WS/FCS Superintendent Shares Vision For Improving Equity, Accelerating Learning
Winston-Salem/Forsyth County Schools has been navigating a pandemic with a new superintendent. Tricia McManus has been at the helm since November. She’s had a full plate, with decisions about reentry and figuring out how to get struggling students back on track.
But her biggest focus is on advancing the district’s equity plan. She came to Winston-Salem after 30 years with Hillsborough County Schools in Florida addressing this same issue. She says her strong desire to fight for social justice is what led her to her new position.
One of the things that set the district apart from others is its school choice program, which has a lot of implications for diversity and equity. At its core, it allows students to opt-out of their neighborhood school to attend another one in the district, the idea being that it gives students more options if their residential school doesn’t meet their needs. But there are many parents and community groups who say this process has led to more segregation in schools.
The numbers paint a complicated picture. According to the school system, nearly 42 percent of students choosing to attend outside of their residential school are Black, 36 percent are white, and 35 percent Hispanic.
McManus says she’s still learning about the issue, and in the process of surveying district parents, specifically reaching out to underrepresented communities.
“So right now what we are also trying to figure out is where are most of the students choosing out of and if it’s a school that’s underperforming, that’s really our focus right now," says McManus. "We are working to create, to make all of our schools high performing.”
The pandemic has exacerbated another challenge that falls along the lines of equity — the achievement gap.
McManus says one way to tackle the problem is through improving literacy skills for students. According to the most recent end-of-grade testing data available, around 54 percent of third through eighth graders are reading at grade level. That was before COVID-19. McManus says the data also show disparities by race, with many Black and Hispanic kids representing a much smaller percentage of proficiency.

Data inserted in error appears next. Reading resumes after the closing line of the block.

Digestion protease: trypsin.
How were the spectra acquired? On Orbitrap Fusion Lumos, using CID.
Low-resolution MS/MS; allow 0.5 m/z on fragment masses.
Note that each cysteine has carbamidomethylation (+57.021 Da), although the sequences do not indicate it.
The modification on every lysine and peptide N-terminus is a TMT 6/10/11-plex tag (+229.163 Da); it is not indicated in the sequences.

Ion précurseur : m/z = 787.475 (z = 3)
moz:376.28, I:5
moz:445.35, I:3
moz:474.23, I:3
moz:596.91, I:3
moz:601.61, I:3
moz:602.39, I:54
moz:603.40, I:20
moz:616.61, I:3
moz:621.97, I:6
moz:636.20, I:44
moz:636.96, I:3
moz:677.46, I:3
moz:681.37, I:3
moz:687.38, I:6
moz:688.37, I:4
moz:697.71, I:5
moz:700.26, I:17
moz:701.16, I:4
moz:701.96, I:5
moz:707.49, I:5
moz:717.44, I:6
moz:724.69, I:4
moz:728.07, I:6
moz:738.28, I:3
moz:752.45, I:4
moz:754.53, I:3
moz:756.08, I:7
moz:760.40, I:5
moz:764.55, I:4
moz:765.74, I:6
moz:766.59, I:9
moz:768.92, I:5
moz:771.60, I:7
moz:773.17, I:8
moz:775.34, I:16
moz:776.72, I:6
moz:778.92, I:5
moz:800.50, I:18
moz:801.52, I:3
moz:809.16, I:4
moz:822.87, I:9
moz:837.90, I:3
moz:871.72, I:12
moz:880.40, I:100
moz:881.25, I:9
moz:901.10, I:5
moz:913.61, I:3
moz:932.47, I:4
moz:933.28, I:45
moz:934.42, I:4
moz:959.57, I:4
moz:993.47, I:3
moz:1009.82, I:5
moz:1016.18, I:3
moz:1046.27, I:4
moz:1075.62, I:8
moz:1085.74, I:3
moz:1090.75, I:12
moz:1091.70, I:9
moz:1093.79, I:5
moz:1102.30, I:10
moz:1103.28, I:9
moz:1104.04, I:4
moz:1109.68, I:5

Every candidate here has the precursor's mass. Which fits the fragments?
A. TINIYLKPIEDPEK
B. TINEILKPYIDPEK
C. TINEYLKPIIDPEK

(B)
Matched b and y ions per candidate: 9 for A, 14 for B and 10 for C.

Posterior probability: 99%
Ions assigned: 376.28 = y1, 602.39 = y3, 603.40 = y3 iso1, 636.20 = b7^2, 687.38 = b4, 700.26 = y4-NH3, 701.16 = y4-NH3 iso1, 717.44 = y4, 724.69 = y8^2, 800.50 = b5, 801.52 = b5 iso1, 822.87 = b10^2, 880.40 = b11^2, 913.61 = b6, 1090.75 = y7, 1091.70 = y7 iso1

“That kind of achievement gap is what we have that we are paying close attention to and so as we are designing interventions for schools, designing supports for schools around literacy coaches, around people pushing into schools to help, we are resourcing differently to schools with bettering some of our higher needs schools," she says.
Her gaze is on infrastructure and resources, as well. There are school building improvements in the works, which include updates to HVAC systems and replacing water fountains with touchless systems. Investing in more technology and devices for students and providing more support for educators are also priorities.
“To truly be advocates of equity you’ve got to address it in everything that you do. So equity isn’t standalone, it’s not a program, it’s not a box you can check," says McManus. "You have to look at all of your policies and make sure that they are designed to achieve positive outcomes for every student in your system.”
One of the policies the district is evaluating is around discipline. According to data from the North Carolina Department of Instruction, short-term and long-term suspensions are down overall in schools. But students of color had some of the highest suspension rates, particularly Black males.
“We have recently started a contract with a group called Engaging Schools and we are looking at our disparities and suspension rates and we are basically about to revamp our entire code of conduct and any of our policies related to discipline," says McManus. "And we are working, pushing into all of our school to just really work on restorative practices and how are we creating restorative culture so that exclusionary practices wouldn’t even be an option. Like what else do we do? What else can we do in our schools?"
These questions weigh heavy on her mind. She's proud of what the district has been able to accomplish given all of the hardships educators, parents, and the community has had to face over the past year and a half.
“Education is a game-changer and if we as educators — and we can’t control what happens outside of everything else — but we have a lot of control about what our kids experience and over what they learn and over how successful they feel every day and what they can become," says McManus. "And so, what drives me every day is to actually prove it. Like our kids are all equally capable so the results should show that."
She says doesn’t want to sugarcoat it — there is a lot of work ahead. Enrollment is down, more students need to be involved in pre-k, and achieving true equity is a tough job. But she says in a full school year, she thinks the district’s work will bear fruit and the results will back it up.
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